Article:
YouTube Takes Live TV Market Share as Streaming War Escalates

·3 min read

The pay TV business has been in secular decline for years, with multichannel video packages from cable and satellite companies (MVPDs) seeing consistent erosion.

But even amid the subscriber churn in pay TV, the streaming-focused virtual multichannel video providers (vMVPD) — think YouTube TV and Hulu’s live TV tier — have kept increasing market share, with the two leading players in the space seemingly breaking away from the pack.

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On July 12, YouTube made public new data showing that the major vMVPDs now have a combined 12.4 million subscribers, just shy of 20 percent of the active pay TV universe, and are well-positioned to be the one area where pay TV could see growth, thanks to their slick user interfaces, easy mobility between devices, and seamless sign-up and cancellation processes.

Top Live TV Providers bar chart
Top Live TV Providers bar chart

Even though vMVPDs carry many of the same channels as traditional MVPDs (CNN, Food Network, USA, ESPN, etc.), the experience is vastly different (consider cloud DVRs, which let users record as many programs as they want, or overlays that display fantasy sports data on top of live games).

YouTube revealed that its YouTube TV service hit 5 million subscribers, five years after launch. With the caveat that the 5 million figure includes those on free trials, YouTube TV’s latest figures top online rivals such as (Disney-owned) Hulu’s 4.1 million live TV tier subscribers and (Dish-owned) Sling TV’s 2.25 million, per those companies’ latest earnings reports.

But while Sling has seen its subscriber base stagnate (it had 2.5 million at the end of 2020 and 2021, 2.6 million in 2019, and 2.4 million in 2018), YouTube TV and Hulu With Live TV appear to have consistently added subscribers over time (YouTube TV has added some 2 million subscribers since late 2020, the last time it broke out numbers, while Hulu With Live TV was up 8 percent year over year last quarter).

There are other players in the space, but thus far they have been playing to specific niches, compared to the broad-based approach pursued by Hulu and YouTube (consider the Edgar Bronfman Jr.-led FuboTV, with its sports focus, or Philo TV and its less-expensive entertainment push). The exception is DirecTV — now free of AT&T — which is pursuing an aggressive streaming push, though specific numbers remain unclear. Before it began shielding its streaming subscriber numbers, DirecTV was in the same ballpark as Dish’s Sling TV.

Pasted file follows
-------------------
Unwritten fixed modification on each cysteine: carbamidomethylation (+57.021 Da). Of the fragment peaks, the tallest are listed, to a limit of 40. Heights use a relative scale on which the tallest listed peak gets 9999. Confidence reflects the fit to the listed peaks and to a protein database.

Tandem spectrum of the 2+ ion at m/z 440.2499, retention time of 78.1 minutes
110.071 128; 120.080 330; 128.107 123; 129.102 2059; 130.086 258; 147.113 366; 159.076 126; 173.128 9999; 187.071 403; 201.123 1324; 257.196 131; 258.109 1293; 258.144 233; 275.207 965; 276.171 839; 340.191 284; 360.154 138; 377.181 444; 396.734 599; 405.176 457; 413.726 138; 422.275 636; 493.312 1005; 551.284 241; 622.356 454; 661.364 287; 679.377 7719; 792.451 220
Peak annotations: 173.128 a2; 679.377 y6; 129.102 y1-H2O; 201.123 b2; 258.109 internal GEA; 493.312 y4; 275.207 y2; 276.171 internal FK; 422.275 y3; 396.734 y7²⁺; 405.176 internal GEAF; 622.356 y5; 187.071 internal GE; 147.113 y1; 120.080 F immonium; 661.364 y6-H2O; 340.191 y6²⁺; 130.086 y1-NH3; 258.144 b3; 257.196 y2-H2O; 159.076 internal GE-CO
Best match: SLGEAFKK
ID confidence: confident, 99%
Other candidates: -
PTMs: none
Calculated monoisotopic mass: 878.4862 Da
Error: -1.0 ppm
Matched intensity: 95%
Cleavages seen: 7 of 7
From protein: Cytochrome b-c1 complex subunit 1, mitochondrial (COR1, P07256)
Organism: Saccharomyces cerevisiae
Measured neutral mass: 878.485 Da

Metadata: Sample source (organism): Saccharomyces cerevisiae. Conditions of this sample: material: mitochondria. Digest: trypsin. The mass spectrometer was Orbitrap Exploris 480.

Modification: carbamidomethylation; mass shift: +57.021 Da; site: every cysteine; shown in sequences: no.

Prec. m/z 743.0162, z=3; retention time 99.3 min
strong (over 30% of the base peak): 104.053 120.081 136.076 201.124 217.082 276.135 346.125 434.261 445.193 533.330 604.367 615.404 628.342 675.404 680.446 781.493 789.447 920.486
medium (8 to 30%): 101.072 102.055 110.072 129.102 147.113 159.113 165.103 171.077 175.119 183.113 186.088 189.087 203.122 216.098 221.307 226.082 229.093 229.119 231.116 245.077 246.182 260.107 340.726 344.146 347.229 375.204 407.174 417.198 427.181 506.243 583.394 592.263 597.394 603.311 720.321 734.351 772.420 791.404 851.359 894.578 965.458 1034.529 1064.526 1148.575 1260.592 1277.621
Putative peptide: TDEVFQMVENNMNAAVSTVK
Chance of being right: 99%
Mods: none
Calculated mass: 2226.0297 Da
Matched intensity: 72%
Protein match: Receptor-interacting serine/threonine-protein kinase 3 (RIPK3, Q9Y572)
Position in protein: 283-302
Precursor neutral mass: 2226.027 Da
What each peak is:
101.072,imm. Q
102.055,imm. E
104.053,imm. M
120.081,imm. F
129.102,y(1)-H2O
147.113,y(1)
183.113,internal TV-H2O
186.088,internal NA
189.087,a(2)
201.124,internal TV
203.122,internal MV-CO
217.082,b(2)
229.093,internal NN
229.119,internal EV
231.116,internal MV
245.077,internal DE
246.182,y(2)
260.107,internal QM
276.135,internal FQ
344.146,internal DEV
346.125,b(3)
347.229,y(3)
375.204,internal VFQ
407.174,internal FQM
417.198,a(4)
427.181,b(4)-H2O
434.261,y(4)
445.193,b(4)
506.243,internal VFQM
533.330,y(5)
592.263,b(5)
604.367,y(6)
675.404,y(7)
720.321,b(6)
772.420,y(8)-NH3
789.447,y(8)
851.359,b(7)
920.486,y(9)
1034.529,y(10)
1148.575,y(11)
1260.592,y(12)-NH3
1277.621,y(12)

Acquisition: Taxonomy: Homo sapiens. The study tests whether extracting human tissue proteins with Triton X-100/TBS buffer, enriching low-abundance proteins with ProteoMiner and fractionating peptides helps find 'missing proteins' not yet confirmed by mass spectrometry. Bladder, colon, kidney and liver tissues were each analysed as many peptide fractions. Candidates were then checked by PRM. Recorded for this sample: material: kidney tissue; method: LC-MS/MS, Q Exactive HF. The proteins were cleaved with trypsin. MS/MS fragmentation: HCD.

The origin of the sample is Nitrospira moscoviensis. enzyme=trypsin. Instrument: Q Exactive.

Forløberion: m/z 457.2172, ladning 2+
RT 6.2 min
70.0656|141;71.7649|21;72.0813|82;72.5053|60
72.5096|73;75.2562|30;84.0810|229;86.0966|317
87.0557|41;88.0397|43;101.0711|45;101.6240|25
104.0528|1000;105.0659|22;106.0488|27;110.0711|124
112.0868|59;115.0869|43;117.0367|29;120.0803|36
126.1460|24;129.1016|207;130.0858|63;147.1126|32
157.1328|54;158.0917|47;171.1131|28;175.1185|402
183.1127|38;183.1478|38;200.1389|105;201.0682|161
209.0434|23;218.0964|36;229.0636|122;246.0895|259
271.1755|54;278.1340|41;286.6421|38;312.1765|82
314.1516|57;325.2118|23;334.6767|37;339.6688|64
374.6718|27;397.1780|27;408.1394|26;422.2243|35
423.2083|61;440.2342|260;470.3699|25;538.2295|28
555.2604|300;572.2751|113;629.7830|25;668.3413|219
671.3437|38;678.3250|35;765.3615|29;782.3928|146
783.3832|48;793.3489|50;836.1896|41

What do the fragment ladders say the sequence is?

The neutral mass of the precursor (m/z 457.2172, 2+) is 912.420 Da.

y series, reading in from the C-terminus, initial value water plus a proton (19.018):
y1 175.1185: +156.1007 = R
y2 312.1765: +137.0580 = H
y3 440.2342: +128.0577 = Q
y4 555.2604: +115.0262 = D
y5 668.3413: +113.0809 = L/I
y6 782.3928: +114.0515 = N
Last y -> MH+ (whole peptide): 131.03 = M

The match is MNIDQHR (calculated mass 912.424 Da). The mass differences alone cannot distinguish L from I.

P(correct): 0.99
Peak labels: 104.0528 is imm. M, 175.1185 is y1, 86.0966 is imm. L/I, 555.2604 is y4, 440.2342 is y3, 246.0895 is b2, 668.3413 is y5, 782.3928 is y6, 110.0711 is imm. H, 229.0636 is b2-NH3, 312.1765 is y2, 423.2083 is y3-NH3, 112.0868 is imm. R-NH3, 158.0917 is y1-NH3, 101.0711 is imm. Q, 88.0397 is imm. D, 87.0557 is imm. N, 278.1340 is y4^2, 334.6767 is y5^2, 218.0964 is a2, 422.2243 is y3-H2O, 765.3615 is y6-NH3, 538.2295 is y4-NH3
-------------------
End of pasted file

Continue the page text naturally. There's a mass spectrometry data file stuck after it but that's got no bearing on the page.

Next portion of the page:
The space appears to be evolving to a point where Disney and Google, both of which have other streaming platforms in their stable (Disney+, the primary YouTube service, respectively) that dominate, while the satellite firms and niche players battle it out for the remaining scraps.

According to Leichtman Research Group, the first quarter of 2022 saw the major pay TV providers lose 1.95 million subscribers, compared to 1.91 million a year ago, and 1.96 million in 2020. The major cable, satellite and telecom companies now have a combined 66.7 million subscribers.

That doesn’t mean any one service is resting on its laurels, however. DirecTV, as a pure-play content company, now has a strong incentive to bolster its streaming ambitions, while Philo on July 12 launched a new brand campaign called “Channeling Comfort” to try and steal market share by highlighting its ease-of-use and lower price.

Pricing is, in fact, a key factor in the streaming bundle battle, and it is an area that gives YouTube another leg up over its Hulu competition: At $64.99 a month, the subscription is cheaper than Hulu’s live TV tier, which costs $69.99 a month.

As for the other options: Philo TV starts at $25 per month, Sling TV starts at $35 per month (each with a much smaller channel selection), while FuboTV and DirecTV streaming start at $69.99 per month, consistent with Hulu.

And if the vMVPDs can continue to grow while the legacy players continue to decline, pay TV’s streaming future could arrive even sooner than people may think.

A version of this story appeared in the July 15 issue of The Hollywood Reporter magazine. Click here to subscribe.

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